Lady and Dad had no more than finished eating the fish that was brought to the nest yesterday – in case one of the eaglets showed up – than our very own Daisy flies in! Yes, you read that correct!
Daisy is a Pacific Black Duck. Last year her and her mate visited the White-Bellied Sea Eagles’s nest in the Sydney Olympic Forest in December. They decided that it was the perfect place for Daisy to make her nest and raise her ducklings. The pair worked very hard making a nest cup lining it with leaves and the soft down that Daisy pulled off her breast. It was a work of art!
There were seven eggs in the nest. In total, however, Daisy laid nine eggs. Dad ate one and it is presumed that Daisy laid one egg elsewhere on a day when Dad decided to stay all day at the nest trying to catch her. Daisy is a very intelligent duck!
Here she is laying her last egg.
No one knew how but Daisy managed to thwart efforts of eviction. Lady and Dad were very curious and would come to the nest and mess it up but they were curious only. Dad had tried to eat a second egg and couldn’t and seemed to not like the taste of them anyway! Daisy would wait for the sea eagles to leave and return quietly to incubate her eggs. They were close to hatch when, at a time she was off the nest, the Ravens came and found them. Hundreds of people cheered the little duck on. No one thought that her or her eggs would last longer than a week but, she almost made it. Maybe this year she will.
This morning Daisy came to visit the nest again. Look closely. Her camouflage really works well. Can you see her?
There she is right in the middle of the nest.
What a relief to see that our darling little Daisy survived another year. She looks really nice and fit except for her paddle feet which look a little worse for wear since last year.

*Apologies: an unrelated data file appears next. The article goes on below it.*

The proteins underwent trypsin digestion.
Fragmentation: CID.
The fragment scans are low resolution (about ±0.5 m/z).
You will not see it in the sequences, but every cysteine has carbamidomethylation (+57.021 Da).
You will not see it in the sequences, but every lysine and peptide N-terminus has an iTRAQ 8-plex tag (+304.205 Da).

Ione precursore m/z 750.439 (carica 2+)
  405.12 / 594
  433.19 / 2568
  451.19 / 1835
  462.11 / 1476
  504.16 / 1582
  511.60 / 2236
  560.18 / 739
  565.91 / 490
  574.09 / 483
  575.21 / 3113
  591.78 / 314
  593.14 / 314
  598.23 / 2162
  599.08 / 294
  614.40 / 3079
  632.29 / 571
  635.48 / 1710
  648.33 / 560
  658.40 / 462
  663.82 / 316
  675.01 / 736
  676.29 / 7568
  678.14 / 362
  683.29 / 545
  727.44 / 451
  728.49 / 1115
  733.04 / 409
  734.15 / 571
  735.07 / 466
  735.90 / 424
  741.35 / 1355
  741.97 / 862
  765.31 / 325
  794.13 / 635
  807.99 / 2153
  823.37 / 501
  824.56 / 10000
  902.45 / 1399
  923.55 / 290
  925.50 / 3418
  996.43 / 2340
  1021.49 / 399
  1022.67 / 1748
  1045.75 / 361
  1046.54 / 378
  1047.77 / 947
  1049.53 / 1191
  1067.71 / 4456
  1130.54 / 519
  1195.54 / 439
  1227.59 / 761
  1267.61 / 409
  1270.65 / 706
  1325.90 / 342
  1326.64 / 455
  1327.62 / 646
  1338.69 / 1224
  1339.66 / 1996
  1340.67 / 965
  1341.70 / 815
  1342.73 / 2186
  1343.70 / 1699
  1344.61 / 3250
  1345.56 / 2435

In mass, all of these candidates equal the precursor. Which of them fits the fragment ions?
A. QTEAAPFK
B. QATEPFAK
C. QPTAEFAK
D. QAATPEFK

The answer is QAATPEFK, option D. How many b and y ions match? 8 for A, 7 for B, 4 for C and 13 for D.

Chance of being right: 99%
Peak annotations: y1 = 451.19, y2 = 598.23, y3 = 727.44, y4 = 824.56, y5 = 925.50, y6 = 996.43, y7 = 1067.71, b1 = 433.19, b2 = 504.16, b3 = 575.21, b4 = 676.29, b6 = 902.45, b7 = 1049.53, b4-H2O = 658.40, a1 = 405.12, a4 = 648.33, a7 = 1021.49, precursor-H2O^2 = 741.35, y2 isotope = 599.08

I could not see if her mate was with her or not. He certainly didn’t come into the nest but he might have been on one of the branches. Last year, he was very active in helping Daisy select the nesting site. Sadly, he was not active in protecting Daisy and the eggs.
Normally Black Pacific Ducks would make their nests on the ground near water. In this case it would be somewhere along the Parramatta River. There are, as we well know, predators ready to steal the eggs or eat the ducklings the minute that they are laid or hatch. Perhaps Daisy still thinks it is worth the risk of the ravens to try for a clutch here. Black Pacific Ducks lay two clutches of eggs a year. This is earlier than last year so, perhaps, this would be the first of two clutches this breeding season.
Oh, those beautiful wings. I cannot tell you how excited I am to see Daisy and to think of the possibility of seeing ducklings jump off this old nest in the Ironbark Tree. That would be really amazing.
I will keep you posted of developments or you can tune into the Sea Eagles cam to see if Daisy returns tomorrow morning. Here is the link to Cam 4 without the chat:
If there are any updates on WBSE 27 I will bring them to you tomorrow. There was some clarification about what happened. 27 had been standing on the road or sidewalk. When it flew up it was attached by a group of Currawong who kept hitting its head and it fell to the pavement. Thankfully a ranger was close by and 27 was alert in the transport van. So far no news is good news. I am really hopeful that 27 will get great care and if there was nothing broken or no internal injuries, it will make a full recovery and be returned to the wild. Indeed, this could all be a blessing in that 27 will be strong and well fed and able to fly before it is released. This might be just the chance it needs to survive.
Thank you so much for joining me. Take care everyone. See you soon!
Thank you to the SeaEagle Cam@ Birdlife Australia for their streaming cam where I took my screen captures.